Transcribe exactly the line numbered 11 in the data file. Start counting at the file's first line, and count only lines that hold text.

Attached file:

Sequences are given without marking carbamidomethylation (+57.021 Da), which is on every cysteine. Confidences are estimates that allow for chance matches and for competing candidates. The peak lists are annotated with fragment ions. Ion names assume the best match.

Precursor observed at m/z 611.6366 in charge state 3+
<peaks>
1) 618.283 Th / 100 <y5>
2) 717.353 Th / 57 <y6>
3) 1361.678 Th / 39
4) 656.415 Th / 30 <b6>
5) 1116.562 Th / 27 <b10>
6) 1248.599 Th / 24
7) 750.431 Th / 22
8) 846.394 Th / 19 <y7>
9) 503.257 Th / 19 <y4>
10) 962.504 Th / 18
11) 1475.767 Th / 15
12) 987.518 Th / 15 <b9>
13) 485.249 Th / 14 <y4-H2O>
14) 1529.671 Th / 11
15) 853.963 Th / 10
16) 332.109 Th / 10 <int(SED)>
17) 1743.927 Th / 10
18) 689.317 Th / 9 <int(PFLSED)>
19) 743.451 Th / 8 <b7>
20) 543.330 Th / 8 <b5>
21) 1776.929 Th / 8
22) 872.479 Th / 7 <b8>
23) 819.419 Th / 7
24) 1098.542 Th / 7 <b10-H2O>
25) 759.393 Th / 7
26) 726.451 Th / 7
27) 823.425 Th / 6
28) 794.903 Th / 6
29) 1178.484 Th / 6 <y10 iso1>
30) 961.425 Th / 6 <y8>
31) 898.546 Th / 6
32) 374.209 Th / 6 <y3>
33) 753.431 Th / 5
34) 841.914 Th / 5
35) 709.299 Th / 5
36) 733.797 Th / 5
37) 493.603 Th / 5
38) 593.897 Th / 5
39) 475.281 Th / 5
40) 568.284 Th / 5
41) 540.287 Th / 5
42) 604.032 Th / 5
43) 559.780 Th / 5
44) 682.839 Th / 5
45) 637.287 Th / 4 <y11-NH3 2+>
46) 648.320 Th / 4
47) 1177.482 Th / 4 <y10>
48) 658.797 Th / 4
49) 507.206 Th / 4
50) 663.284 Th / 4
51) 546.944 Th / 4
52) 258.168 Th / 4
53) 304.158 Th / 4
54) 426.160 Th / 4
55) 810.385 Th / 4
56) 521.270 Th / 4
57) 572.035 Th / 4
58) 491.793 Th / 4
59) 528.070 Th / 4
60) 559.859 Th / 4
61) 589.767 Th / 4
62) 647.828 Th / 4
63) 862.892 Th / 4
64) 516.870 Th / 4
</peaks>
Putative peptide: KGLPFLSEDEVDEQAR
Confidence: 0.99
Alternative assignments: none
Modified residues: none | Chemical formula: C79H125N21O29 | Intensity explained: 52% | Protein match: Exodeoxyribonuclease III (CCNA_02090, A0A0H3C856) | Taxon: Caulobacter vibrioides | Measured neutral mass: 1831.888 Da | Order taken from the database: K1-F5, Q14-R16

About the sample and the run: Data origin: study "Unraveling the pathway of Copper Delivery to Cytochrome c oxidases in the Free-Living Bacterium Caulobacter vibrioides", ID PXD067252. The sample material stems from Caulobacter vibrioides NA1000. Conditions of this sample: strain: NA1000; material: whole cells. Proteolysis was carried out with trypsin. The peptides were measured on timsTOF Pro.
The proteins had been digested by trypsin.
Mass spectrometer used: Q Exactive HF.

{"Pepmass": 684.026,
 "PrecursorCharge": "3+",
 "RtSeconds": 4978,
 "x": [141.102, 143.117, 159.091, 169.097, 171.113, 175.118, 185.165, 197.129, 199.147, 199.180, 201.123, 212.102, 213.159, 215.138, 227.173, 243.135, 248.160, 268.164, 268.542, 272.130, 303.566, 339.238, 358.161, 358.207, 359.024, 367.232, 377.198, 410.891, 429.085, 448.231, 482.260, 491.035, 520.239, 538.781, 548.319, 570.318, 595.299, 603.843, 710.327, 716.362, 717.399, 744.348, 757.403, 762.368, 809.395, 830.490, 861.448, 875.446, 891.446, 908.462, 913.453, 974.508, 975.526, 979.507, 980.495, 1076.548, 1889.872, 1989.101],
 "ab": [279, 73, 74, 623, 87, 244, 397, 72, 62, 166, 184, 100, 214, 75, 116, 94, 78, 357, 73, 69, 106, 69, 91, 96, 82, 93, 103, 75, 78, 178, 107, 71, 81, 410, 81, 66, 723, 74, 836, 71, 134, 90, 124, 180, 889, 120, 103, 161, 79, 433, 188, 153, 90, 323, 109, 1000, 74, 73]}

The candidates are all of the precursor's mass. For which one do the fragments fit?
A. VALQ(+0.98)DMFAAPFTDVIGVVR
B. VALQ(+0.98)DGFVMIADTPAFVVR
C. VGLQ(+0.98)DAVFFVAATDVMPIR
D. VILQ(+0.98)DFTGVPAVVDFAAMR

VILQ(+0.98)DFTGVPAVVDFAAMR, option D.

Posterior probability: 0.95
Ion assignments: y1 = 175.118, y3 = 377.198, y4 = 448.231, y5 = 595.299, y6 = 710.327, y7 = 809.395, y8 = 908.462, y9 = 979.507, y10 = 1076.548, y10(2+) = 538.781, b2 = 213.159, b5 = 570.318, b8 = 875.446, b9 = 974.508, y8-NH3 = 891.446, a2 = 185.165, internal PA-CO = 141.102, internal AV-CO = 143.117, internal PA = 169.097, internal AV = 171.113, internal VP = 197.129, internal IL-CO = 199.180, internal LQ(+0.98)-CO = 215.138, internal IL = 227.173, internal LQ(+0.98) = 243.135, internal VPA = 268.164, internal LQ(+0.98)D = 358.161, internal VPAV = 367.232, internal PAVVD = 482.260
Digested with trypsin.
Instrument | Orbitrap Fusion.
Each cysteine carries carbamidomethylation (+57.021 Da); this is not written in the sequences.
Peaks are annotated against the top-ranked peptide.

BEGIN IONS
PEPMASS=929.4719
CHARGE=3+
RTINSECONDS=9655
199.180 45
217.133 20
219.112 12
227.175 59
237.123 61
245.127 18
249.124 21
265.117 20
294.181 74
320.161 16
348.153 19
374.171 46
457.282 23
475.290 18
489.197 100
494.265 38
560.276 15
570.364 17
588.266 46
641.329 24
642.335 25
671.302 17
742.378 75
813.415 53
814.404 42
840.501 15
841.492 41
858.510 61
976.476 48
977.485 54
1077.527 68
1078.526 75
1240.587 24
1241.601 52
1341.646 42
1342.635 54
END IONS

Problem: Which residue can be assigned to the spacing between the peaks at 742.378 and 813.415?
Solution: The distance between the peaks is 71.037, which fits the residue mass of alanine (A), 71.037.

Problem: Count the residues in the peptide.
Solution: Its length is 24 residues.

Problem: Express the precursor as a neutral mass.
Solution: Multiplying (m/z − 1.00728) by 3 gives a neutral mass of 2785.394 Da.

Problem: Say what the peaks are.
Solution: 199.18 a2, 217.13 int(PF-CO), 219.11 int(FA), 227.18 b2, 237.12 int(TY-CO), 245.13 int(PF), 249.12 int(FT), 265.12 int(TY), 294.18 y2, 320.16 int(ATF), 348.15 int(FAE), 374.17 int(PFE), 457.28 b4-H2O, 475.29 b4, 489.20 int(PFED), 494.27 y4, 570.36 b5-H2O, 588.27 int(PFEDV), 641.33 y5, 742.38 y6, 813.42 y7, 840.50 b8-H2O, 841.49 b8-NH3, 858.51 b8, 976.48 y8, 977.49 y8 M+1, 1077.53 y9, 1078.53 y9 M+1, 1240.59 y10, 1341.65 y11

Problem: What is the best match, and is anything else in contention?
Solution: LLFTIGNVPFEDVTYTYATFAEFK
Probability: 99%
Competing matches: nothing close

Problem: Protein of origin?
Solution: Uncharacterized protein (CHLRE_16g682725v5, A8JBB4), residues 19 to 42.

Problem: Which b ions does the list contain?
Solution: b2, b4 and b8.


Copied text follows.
8) 846.394 Th / 19 <y7>